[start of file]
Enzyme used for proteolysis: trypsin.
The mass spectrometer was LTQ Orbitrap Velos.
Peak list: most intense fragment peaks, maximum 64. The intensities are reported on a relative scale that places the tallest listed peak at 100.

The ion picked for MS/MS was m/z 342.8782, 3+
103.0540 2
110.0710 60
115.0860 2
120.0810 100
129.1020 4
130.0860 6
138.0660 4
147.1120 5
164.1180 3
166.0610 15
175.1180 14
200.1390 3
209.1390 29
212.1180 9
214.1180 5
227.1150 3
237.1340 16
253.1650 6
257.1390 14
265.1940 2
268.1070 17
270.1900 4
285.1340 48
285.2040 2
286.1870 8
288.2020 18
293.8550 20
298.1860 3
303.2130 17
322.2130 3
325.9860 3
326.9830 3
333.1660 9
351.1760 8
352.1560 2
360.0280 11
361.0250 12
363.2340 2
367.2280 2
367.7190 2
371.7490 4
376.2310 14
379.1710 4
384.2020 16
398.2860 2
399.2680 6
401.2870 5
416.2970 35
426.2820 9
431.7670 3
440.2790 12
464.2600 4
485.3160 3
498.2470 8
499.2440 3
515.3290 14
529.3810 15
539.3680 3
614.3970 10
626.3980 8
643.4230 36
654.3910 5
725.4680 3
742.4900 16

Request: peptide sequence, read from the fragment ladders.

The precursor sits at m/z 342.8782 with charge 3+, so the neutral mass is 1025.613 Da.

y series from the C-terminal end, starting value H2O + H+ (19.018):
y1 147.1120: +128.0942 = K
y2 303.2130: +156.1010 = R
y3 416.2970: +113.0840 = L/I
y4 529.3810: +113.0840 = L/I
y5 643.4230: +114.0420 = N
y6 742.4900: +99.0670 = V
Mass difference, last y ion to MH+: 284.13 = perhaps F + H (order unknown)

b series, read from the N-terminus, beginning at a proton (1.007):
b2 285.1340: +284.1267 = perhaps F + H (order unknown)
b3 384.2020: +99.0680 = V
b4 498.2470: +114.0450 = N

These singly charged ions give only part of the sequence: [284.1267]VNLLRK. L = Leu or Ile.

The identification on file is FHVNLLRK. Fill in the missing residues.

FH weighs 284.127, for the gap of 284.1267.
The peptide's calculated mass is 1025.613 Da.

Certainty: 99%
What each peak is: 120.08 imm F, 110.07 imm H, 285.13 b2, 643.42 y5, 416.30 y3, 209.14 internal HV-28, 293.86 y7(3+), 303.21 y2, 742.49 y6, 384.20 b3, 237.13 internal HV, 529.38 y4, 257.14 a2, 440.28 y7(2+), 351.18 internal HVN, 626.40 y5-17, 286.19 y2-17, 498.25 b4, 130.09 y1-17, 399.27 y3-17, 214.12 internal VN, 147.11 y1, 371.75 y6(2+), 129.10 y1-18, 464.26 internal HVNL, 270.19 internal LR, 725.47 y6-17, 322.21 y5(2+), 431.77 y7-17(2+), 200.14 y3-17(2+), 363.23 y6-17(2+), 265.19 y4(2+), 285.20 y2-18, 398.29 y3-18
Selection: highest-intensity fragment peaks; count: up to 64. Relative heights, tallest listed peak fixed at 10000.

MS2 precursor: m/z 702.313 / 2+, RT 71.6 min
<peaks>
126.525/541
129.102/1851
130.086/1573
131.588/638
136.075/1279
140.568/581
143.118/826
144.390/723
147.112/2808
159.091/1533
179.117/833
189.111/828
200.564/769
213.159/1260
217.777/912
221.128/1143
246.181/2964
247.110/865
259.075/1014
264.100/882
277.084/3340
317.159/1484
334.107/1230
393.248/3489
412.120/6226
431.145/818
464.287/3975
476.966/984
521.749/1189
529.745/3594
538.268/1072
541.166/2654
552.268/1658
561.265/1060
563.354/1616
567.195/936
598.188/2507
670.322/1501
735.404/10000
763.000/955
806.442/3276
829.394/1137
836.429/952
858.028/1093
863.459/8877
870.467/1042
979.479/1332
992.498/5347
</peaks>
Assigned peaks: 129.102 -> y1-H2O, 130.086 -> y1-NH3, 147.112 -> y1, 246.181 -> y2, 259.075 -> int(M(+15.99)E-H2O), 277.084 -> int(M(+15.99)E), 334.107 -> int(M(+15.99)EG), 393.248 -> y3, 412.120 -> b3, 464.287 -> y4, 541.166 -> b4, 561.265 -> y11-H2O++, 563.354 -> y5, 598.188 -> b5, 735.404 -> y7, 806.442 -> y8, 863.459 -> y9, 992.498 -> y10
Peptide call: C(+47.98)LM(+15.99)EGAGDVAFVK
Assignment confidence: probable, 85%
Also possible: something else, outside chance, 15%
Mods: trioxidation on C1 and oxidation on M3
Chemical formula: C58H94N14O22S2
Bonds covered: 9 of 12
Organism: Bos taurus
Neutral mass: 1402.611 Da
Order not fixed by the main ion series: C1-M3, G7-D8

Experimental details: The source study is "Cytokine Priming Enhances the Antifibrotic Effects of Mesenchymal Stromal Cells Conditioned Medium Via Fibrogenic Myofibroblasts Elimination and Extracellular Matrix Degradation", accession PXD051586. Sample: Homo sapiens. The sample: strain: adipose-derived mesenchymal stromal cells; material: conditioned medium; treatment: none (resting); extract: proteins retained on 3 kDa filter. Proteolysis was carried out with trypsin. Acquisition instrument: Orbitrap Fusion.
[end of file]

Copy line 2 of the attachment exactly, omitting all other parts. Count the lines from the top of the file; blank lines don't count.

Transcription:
The mass spectrometer was LTQ Orbitrap Velos.